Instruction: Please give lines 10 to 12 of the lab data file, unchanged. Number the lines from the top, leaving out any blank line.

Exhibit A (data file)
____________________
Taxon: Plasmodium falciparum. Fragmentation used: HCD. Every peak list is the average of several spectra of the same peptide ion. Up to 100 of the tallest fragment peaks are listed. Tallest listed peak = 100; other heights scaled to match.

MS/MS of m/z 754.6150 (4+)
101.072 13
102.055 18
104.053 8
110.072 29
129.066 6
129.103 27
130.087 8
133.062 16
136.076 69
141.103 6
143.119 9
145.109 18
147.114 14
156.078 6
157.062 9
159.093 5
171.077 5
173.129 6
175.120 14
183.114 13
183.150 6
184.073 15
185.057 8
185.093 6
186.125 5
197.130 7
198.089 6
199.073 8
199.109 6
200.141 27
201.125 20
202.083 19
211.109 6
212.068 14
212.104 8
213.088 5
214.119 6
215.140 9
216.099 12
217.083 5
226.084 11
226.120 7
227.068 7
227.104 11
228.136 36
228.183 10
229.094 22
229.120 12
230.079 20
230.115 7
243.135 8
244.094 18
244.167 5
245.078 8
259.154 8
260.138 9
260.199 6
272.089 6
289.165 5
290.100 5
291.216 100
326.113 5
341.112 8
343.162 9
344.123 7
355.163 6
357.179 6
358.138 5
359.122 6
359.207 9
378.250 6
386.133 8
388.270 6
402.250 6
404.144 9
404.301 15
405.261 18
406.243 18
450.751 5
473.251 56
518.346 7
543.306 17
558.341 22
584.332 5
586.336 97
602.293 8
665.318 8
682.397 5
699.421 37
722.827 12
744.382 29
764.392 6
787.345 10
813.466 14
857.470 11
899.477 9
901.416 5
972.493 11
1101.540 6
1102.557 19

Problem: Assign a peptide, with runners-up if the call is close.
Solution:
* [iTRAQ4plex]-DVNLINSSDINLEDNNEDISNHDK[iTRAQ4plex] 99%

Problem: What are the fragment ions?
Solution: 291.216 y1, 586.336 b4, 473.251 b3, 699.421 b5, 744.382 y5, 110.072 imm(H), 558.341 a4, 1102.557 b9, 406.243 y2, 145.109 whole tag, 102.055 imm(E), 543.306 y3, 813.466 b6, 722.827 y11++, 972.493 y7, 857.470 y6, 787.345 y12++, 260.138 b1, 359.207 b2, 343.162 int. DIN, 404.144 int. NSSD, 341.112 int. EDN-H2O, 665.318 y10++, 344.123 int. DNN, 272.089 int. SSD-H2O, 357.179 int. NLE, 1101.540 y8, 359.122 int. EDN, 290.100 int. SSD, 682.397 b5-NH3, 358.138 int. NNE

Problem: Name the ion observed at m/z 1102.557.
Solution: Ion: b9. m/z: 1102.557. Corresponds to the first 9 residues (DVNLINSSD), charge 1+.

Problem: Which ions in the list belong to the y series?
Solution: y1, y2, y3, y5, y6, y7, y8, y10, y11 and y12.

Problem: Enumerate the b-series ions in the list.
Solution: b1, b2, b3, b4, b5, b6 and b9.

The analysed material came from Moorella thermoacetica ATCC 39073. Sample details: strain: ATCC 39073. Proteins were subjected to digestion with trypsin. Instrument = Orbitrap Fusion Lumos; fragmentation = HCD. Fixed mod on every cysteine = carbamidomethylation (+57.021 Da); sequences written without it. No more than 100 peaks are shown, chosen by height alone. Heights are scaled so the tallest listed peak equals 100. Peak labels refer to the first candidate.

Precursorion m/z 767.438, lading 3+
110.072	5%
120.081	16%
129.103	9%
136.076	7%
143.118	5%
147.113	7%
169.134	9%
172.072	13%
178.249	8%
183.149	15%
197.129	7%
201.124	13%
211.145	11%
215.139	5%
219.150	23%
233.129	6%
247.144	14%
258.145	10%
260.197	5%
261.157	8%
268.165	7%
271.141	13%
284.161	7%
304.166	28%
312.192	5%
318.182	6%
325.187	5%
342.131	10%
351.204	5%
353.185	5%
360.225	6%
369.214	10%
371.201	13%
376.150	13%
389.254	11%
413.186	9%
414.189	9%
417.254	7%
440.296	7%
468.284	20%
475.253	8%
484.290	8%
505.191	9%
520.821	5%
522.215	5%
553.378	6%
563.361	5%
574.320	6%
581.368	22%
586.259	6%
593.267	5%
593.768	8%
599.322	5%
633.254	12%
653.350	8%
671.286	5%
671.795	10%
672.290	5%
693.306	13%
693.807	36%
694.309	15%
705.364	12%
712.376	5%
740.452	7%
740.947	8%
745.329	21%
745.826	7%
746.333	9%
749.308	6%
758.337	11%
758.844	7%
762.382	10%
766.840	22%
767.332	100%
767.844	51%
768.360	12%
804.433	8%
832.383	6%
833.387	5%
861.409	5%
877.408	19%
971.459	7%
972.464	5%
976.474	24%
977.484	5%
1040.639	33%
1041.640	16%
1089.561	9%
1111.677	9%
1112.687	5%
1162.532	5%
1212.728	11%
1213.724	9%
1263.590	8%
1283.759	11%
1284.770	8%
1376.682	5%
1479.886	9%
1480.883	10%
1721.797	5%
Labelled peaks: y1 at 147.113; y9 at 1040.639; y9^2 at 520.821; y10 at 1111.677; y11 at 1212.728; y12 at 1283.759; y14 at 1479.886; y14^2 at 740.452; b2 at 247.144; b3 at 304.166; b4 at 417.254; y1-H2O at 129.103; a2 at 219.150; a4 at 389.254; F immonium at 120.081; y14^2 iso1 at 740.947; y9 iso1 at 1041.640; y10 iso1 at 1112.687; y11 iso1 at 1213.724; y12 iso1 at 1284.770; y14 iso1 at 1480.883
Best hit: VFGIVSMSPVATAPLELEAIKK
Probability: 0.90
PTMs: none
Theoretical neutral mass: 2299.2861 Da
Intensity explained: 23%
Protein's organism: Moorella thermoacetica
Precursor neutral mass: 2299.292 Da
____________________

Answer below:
133.062 16
136.076 69
141.103 6